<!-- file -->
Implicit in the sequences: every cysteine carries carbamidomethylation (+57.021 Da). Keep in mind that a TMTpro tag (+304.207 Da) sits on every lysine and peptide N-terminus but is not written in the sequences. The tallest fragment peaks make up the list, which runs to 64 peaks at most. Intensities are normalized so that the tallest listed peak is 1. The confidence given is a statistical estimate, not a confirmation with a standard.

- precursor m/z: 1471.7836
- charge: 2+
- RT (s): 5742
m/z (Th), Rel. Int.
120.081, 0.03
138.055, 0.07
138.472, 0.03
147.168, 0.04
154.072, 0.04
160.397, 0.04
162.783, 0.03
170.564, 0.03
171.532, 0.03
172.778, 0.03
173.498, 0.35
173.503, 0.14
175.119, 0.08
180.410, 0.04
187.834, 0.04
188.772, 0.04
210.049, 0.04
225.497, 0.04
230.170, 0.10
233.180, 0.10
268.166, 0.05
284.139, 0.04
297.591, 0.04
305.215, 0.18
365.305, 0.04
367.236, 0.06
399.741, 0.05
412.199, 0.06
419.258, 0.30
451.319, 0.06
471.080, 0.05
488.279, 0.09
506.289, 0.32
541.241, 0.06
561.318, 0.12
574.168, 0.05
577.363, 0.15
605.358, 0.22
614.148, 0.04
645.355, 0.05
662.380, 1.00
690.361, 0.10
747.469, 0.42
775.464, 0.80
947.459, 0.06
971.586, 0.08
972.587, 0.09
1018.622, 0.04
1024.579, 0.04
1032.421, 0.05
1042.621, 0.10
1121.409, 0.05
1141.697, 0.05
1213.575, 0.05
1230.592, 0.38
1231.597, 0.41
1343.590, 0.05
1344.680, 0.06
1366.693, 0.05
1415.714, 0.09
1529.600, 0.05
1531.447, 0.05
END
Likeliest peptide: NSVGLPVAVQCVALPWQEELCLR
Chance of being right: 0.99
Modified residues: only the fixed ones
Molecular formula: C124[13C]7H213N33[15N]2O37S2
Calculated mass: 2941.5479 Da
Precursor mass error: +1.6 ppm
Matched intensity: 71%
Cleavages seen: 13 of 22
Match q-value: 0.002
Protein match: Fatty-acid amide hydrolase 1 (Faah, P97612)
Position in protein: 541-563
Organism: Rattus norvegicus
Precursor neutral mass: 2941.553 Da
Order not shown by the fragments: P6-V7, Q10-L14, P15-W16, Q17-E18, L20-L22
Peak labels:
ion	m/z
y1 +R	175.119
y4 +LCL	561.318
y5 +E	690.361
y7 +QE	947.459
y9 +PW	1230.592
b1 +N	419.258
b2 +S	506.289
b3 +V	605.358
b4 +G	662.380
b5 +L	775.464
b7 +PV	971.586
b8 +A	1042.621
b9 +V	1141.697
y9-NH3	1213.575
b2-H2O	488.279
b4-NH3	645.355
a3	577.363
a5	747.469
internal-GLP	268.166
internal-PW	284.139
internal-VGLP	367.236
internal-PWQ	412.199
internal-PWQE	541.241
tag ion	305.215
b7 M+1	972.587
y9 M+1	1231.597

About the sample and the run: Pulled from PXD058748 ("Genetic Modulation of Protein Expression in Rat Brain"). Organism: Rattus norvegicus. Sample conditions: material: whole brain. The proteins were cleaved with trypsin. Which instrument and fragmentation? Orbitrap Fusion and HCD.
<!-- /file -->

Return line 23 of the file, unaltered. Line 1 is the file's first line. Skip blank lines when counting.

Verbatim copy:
225.497, 0.04